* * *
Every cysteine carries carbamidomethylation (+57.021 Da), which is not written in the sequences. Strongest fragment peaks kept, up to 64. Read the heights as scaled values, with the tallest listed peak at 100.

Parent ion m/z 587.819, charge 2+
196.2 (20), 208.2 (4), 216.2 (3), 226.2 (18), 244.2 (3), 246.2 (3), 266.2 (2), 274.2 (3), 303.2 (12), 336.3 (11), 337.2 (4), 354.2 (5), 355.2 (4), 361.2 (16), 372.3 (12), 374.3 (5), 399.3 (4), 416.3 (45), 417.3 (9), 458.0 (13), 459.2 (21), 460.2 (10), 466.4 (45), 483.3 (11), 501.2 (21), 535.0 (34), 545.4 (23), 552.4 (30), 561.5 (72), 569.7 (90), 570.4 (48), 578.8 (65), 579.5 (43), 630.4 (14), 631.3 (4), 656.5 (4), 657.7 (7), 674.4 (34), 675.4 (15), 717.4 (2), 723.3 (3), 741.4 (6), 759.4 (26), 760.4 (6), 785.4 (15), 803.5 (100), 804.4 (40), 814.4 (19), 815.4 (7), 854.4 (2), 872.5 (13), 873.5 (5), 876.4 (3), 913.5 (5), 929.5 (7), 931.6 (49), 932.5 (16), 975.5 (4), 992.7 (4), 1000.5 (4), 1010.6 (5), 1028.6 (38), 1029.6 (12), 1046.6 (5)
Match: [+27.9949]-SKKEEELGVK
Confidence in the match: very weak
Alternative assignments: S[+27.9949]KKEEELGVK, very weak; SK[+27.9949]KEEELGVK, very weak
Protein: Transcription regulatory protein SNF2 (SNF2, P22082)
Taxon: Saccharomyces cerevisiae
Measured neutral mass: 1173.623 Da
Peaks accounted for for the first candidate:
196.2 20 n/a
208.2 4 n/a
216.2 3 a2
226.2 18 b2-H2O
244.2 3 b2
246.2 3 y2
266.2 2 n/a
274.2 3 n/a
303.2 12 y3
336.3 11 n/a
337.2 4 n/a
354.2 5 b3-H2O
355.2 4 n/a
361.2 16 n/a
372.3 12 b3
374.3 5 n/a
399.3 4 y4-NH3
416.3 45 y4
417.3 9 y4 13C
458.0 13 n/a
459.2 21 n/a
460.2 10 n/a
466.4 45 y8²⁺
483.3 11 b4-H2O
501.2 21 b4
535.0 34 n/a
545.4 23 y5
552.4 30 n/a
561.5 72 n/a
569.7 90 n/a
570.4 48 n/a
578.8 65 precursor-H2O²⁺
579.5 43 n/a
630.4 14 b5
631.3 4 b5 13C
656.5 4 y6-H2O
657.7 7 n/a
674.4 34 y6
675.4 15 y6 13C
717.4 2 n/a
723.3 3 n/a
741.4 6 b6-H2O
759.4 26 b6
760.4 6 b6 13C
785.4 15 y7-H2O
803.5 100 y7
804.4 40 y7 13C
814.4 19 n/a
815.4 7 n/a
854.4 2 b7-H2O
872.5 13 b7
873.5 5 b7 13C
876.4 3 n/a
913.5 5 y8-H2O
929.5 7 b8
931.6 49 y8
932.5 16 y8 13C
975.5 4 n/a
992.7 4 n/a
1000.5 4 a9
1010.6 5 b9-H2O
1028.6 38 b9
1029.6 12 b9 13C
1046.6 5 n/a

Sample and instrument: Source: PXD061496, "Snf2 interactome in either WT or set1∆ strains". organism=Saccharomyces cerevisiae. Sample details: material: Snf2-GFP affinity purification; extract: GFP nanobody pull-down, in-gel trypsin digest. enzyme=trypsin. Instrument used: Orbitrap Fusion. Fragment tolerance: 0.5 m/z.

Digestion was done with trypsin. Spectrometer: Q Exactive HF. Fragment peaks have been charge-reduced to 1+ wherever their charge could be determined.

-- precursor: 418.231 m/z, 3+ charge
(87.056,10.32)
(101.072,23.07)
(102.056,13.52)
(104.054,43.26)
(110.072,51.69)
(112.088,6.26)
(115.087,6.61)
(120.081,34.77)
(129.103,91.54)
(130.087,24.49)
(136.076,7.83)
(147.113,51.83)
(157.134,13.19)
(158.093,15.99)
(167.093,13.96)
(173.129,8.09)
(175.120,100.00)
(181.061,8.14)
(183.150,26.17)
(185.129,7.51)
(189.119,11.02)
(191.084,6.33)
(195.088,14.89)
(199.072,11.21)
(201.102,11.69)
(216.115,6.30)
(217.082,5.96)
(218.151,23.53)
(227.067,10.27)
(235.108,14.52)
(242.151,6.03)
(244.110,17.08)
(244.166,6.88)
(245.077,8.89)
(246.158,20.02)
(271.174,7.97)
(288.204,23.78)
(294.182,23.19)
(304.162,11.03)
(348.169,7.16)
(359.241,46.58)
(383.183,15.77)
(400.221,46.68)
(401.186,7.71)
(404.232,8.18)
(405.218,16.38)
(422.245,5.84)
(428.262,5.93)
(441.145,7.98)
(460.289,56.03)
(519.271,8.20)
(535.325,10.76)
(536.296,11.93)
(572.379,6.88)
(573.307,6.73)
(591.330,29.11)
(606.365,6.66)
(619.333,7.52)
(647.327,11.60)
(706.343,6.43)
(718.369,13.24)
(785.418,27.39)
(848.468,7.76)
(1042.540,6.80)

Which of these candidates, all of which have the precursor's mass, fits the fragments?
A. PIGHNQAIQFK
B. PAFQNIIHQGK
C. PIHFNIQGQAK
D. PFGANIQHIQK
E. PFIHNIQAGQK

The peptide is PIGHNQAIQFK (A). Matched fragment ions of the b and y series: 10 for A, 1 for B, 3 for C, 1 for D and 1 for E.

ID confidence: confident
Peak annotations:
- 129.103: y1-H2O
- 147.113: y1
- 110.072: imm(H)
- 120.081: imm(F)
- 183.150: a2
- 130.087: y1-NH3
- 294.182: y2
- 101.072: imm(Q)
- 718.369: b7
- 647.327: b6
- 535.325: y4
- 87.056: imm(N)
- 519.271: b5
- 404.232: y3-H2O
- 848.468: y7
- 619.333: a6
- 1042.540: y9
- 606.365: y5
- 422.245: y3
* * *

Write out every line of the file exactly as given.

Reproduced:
Every cysteine carries carbamidomethylation (+57.021 Da), which is not written in the sequences. Strongest fragment peaks kept, up to 64. Read the heights as scaled values, with the tallest listed peak at 100.

Parent ion m/z 587.819, charge 2+
196.2 (20), 208.2 (4), 216.2 (3), 226.2 (18), 244.2 (3), 246.2 (3), 266.2 (2), 274.2 (3), 303.2 (12), 336.3 (11), 337.2 (4), 354.2 (5), 355.2 (4), 361.2 (16), 372.3 (12), 374.3 (5), 399.3 (4), 416.3 (45), 417.3 (9), 458.0 (13), 459.2 (21), 460.2 (10), 466.4 (45), 483.3 (11), 501.2 (21), 535.0 (34), 545.4 (23), 552.4 (30), 561.5 (72), 569.7 (90), 570.4 (48), 578.8 (65), 579.5 (43), 630.4 (14), 631.3 (4), 656.5 (4), 657.7 (7), 674.4 (34), 675.4 (15), 717.4 (2), 723.3 (3), 741.4 (6), 759.4 (26), 760.4 (6), 785.4 (15), 803.5 (100), 804.4 (40), 814.4 (19), 815.4 (7), 854.4 (2), 872.5 (13), 873.5 (5), 876.4 (3), 913.5 (5), 929.5 (7), 931.6 (49), 932.5 (16), 975.5 (4), 992.7 (4), 1000.5 (4), 1010.6 (5), 1028.6 (38), 1029.6 (12), 1046.6 (5)
Match: [+27.9949]-SKKEEELGVK
Confidence in the match: very weak
Alternative assignments: S[+27.9949]KKEEELGVK, very weak; SK[+27.9949]KEEELGVK, very weak
Protein: Transcription regulatory protein SNF2 (SNF2, P22082)
Taxon: Saccharomyces cerevisiae
Measured neutral mass: 1173.623 Da
Peaks accounted for for the first candidate:
196.2 20 n/a
208.2 4 n/a
216.2 3 a2
226.2 18 b2-H2O
244.2 3 b2
246.2 3 y2
266.2 2 n/a
274.2 3 n/a
303.2 12 y3
336.3 11 n/a
337.2 4 n/a
354.2 5 b3-H2O
355.2 4 n/a
361.2 16 n/a
372.3 12 b3
374.3 5 n/a
399.3 4 y4-NH3
416.3 45 y4
417.3 9 y4 13C
458.0 13 n/a
459.2 21 n/a
460.2 10 n/a
466.4 45 y8²⁺
483.3 11 b4-H2O
501.2 21 b4
535.0 34 n/a
545.4 23 y5
552.4 30 n/a
561.5 72 n/a
569.7 90 n/a
570.4 48 n/a
578.8 65 precursor-H2O²⁺
579.5 43 n/a
630.4 14 b5
631.3 4 b5 13C
656.5 4 y6-H2O
657.7 7 n/a
674.4 34 y6
675.4 15 y6 13C
717.4 2 n/a
723.3 3 n/a
741.4 6 b6-H2O
759.4 26 b6
760.4 6 b6 13C
785.4 15 y7-H2O
803.5 100 y7
804.4 40 y7 13C
814.4 19 n/a
815.4 7 n/a
854.4 2 b7-H2O
872.5 13 b7
873.5 5 b7 13C
876.4 3 n/a
913.5 5 y8-H2O
929.5 7 b8
931.6 49 y8
932.5 16 y8 13C
975.5 4 n/a
992.7 4 n/a
1000.5 4 a9
1010.6 5 b9-H2O
1028.6 38 b9
1029.6 12 b9 13C
1046.6 5 n/a

Sample and instrument: Source: PXD061496, "Snf2 interactome in either WT or set1∆ strains". organism=Saccharomyces cerevisiae. Sample details: material: Snf2-GFP affinity purification; extract: GFP nanobody pull-down, in-gel trypsin digest. enzyme=trypsin. Instrument used: Orbitrap Fusion. Fragment tolerance: 0.5 m/z.

Digestion was done with trypsin. Spectrometer: Q Exactive HF. Fragment peaks have been charge-reduced to 1+ wherever their charge could be determined.

-- precursor: 418.231 m/z, 3+ charge
(87.056,10.32)
(101.072,23.07)
(102.056,13.52)
(104.054,43.26)
(110.072,51.69)
(112.088,6.26)
(115.087,6.61)
(120.081,34.77)
(129.103,91.54)
(130.087,24.49)
(136.076,7.83)
(147.113,51.83)
(157.134,13.19)
(158.093,15.99)
(167.093,13.96)
(173.129,8.09)
(175.120,100.00)
(181.061,8.14)
(183.150,26.17)
(185.129,7.51)
(189.119,11.02)
(191.084,6.33)
(195.088,14.89)
(199.072,11.21)
(201.102,11.69)
(216.115,6.30)
(217.082,5.96)
(218.151,23.53)
(227.067,10.27)
(235.108,14.52)
(242.151,6.03)
(244.110,17.08)
(244.166,6.88)
(245.077,8.89)
(246.158,20.02)
(271.174,7.97)
(288.204,23.78)
(294.182,23.19)
(304.162,11.03)
(348.169,7.16)
(359.241,46.58)
(383.183,15.77)
(400.221,46.68)
(401.186,7.71)
(404.232,8.18)
(405.218,16.38)
(422.245,5.84)
(428.262,5.93)
(441.145,7.98)
(460.289,56.03)
(519.271,8.20)
(535.325,10.76)
(536.296,11.93)
(572.379,6.88)
(573.307,6.73)
(591.330,29.11)
(606.365,6.66)
(619.333,7.52)
(647.327,11.60)
(706.343,6.43)
(718.369,13.24)
(785.418,27.39)
(848.468,7.76)
(1042.540,6.80)

Which of these candidates, all of which have the precursor's mass, fits the fragments?
A. PIGHNQAIQFK
B. PAFQNIIHQGK
C. PIHFNIQGQAK
D. PFGANIQHIQK
E. PFIHNIQAGQK

The peptide is PIGHNQAIQFK (A). Matched fragment ions of the b and y series: 10 for A, 1 for B, 3 for C, 1 for D and 1 for E.

ID confidence: confident
Peak annotations:
- 129.103: y1-H2O
- 147.113: y1
- 110.072: imm(H)
- 120.081: imm(F)
- 183.150: a2
- 130.087: y1-NH3
- 294.182: y2
- 101.072: imm(Q)
- 718.369: b7
- 647.327: b6
- 535.325: y4
- 87.056: imm(N)
- 519.271: b5
- 404.232: y3-H2O
- 848.468: y7
- 619.333: a6
- 1042.540: y9
- 606.365: y5
- 422.245: y3